Statistics from Altmetric.com
If you wish to reuse any or all of this article please use the link below which will take you to the Copyright Clearance Center’s RightsLink service. You will be able to get a quick price and instant permission to reuse the content in many different ways.
A 70 year old man with known systemic hypertension and hypercholesterolaemia presented for diagnostic evaluation of suspected aortic dissection. Previous routine ultrasonography raised suspicion of abdominal aortic dissection in the asymptomatic patient.
Aortography showed severe atherosclerotic alterations of the aortic wall with a focal penetrating ulcer in the infrarenal aorta (A). Intravascular ultrasound (IVUS) examination revealed multiple penetrating aortic ulcers with intramural haematoma formation distal to the origins of the renal arteries extending to the aortic bifurcation (B, C, D). The largest ulcer measured 12 × 6 mm.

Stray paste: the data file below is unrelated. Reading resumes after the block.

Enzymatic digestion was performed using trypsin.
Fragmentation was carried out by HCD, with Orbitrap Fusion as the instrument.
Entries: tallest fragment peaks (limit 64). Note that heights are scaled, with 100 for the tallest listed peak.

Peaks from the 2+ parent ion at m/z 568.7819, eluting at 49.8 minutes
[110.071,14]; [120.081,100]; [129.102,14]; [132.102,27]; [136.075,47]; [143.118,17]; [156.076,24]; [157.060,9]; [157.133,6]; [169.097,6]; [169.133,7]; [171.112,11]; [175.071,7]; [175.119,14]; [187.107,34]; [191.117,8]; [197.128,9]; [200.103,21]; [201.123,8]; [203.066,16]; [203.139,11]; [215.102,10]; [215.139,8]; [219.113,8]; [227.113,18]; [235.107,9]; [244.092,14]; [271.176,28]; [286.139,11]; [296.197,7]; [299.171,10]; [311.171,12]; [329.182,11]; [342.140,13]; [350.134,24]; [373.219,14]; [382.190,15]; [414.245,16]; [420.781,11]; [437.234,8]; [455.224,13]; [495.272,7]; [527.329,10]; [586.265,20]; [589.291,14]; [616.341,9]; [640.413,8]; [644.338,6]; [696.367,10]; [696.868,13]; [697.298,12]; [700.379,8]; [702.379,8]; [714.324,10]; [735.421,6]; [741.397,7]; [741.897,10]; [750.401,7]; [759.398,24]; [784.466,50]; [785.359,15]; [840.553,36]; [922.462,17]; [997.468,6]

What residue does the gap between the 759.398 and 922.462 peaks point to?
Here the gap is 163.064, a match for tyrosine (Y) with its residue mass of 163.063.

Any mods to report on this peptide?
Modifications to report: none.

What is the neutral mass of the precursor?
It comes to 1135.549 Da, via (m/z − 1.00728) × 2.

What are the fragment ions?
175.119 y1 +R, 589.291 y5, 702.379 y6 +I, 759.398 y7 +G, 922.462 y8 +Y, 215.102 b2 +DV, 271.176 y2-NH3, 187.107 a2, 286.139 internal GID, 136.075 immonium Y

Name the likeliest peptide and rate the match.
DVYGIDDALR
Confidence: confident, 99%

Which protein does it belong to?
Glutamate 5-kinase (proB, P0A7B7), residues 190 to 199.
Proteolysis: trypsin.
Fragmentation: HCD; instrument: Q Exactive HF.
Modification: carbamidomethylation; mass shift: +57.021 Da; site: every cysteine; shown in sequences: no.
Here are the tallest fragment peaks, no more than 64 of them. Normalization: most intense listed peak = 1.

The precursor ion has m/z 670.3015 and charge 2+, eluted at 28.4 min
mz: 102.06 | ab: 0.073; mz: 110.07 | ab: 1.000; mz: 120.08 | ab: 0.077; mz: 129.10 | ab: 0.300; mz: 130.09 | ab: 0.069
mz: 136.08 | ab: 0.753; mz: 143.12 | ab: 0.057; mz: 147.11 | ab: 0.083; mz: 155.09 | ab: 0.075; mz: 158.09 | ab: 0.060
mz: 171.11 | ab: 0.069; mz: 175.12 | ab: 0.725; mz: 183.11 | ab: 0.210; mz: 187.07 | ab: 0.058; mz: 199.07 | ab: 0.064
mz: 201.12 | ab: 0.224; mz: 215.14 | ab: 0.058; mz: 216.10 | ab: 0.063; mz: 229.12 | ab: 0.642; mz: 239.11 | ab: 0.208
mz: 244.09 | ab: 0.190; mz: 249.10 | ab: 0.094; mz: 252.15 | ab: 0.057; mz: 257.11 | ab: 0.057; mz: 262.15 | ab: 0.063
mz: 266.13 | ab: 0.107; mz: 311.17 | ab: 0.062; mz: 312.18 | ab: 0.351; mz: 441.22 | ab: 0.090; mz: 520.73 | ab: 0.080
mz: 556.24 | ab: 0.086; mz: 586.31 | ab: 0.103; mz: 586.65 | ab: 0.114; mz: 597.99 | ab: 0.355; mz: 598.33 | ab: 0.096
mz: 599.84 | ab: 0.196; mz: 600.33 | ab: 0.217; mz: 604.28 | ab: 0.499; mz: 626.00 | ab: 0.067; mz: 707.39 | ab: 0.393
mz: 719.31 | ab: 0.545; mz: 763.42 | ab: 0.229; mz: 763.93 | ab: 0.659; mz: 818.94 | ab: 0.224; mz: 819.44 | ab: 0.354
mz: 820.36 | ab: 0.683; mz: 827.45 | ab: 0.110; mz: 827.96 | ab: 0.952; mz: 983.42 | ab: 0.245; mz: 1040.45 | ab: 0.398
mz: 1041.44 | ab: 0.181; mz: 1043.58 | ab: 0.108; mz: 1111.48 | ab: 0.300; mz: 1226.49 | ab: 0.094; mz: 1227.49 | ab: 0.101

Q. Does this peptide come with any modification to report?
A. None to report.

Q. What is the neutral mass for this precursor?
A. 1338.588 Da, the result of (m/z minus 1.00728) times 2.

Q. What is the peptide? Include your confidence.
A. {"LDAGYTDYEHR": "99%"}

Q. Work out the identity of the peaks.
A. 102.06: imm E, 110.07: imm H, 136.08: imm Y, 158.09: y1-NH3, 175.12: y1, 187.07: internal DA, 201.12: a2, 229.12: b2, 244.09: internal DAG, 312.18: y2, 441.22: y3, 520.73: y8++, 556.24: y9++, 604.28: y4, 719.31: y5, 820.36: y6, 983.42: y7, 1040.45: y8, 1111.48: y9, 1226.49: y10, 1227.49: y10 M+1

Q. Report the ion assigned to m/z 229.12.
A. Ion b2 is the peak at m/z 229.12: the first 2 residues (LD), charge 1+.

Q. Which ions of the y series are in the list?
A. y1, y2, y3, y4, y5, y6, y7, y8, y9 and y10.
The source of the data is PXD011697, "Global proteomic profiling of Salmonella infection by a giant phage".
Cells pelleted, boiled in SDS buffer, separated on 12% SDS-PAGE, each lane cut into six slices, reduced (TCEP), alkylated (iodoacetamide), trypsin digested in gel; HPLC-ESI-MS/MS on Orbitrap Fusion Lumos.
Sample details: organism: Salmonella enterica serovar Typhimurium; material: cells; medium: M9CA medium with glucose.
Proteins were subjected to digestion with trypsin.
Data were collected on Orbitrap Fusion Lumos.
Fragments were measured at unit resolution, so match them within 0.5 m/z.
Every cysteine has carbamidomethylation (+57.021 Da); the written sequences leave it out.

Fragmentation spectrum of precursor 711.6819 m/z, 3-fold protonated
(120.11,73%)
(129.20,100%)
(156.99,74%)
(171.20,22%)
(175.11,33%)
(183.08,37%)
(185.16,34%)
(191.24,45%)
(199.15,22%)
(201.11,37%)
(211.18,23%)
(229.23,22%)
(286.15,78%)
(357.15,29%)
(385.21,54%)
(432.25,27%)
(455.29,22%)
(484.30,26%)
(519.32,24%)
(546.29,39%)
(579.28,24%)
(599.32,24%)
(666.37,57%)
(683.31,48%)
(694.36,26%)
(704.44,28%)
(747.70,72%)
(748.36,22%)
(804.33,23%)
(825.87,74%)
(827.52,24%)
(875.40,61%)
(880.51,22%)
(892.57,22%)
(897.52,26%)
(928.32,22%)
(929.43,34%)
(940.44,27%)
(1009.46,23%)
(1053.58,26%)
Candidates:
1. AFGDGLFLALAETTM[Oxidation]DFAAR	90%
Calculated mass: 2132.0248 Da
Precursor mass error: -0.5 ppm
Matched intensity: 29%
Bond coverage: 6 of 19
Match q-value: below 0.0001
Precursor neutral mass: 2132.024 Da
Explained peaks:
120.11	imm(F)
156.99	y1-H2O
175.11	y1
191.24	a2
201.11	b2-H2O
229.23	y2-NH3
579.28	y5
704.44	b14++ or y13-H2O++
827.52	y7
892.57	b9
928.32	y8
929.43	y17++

In order to prevent potential rupture, a custom made stent graft (Talent, Medtronic) 34 mm in diameter and 90 mm in length (covered) was implanted via the right femoral artery. Postimplantation angiography and IVUS showed complete coverage of the ulcerated lesions (E). The postoperative course of the patient was uneventful during a follow up period of six months.
Recently, penetrating atherosclerotic ulcer of the aorta (class IV dissection) has been identified as a potential precursor of aortic dissection. Intramural haematoma formation, pseudoaneurysm, and even transmural aortic rupture have been described as complications. Based on clinical presentation alone, patients may not be distinguished reliably from those with classic aortic dissection. So far, no generally accepted therapeutic regimen has been established. Endovascular stent graft placement may therefore provide a less invasive alternative to traditional surgery in the treatment of penetrating atherosclerotic ulcers.